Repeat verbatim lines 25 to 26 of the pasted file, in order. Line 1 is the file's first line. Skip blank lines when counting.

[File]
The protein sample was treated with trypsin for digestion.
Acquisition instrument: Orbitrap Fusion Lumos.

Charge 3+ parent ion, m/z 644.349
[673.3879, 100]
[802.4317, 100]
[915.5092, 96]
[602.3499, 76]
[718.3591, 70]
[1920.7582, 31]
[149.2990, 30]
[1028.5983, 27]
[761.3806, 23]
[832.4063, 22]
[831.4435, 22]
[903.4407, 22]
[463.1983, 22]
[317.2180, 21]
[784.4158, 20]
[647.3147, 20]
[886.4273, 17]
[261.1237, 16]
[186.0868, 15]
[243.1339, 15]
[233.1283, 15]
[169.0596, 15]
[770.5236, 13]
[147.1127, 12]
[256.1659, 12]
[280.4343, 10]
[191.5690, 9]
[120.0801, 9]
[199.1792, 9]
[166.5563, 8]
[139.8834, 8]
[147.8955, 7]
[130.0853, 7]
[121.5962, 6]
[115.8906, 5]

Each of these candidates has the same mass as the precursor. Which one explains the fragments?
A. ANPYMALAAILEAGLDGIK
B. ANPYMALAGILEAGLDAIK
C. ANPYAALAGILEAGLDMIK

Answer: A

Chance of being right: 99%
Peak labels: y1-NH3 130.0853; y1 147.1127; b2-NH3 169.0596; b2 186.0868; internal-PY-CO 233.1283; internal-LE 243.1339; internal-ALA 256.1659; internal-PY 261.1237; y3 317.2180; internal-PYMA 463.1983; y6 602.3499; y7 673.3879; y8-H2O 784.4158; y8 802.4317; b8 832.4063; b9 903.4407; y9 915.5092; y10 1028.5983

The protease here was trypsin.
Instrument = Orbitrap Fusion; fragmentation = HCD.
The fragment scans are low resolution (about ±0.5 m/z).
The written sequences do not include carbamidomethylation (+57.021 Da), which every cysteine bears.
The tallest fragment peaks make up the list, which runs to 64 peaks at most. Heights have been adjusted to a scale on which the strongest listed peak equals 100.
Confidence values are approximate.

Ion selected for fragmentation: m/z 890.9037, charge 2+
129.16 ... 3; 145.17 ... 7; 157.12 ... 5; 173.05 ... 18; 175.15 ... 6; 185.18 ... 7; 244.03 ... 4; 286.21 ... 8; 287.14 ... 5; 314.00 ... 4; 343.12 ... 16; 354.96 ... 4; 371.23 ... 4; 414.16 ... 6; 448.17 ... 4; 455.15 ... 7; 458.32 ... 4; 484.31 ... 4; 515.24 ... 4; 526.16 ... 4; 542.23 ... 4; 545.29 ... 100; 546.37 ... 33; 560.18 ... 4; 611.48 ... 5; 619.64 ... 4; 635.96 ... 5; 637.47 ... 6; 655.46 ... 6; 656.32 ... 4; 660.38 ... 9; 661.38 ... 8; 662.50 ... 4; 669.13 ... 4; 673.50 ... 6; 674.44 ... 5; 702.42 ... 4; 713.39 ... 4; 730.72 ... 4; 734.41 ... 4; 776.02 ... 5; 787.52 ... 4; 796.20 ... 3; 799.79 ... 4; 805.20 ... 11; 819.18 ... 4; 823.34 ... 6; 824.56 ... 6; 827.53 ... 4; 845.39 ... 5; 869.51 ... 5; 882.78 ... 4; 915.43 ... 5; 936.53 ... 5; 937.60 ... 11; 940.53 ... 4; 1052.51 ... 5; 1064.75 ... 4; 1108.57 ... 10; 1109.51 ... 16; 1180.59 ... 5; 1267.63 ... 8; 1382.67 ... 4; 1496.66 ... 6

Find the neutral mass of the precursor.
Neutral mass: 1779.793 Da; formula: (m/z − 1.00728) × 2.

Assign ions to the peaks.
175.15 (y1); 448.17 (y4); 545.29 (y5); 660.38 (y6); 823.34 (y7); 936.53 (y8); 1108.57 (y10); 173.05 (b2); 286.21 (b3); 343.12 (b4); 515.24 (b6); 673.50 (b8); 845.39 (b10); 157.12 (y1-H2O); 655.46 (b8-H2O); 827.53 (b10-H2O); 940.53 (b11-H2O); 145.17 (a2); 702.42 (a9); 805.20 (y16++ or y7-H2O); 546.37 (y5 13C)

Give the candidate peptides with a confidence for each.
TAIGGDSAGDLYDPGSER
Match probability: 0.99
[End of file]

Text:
[169.0596, 15]
[770.5236, 13]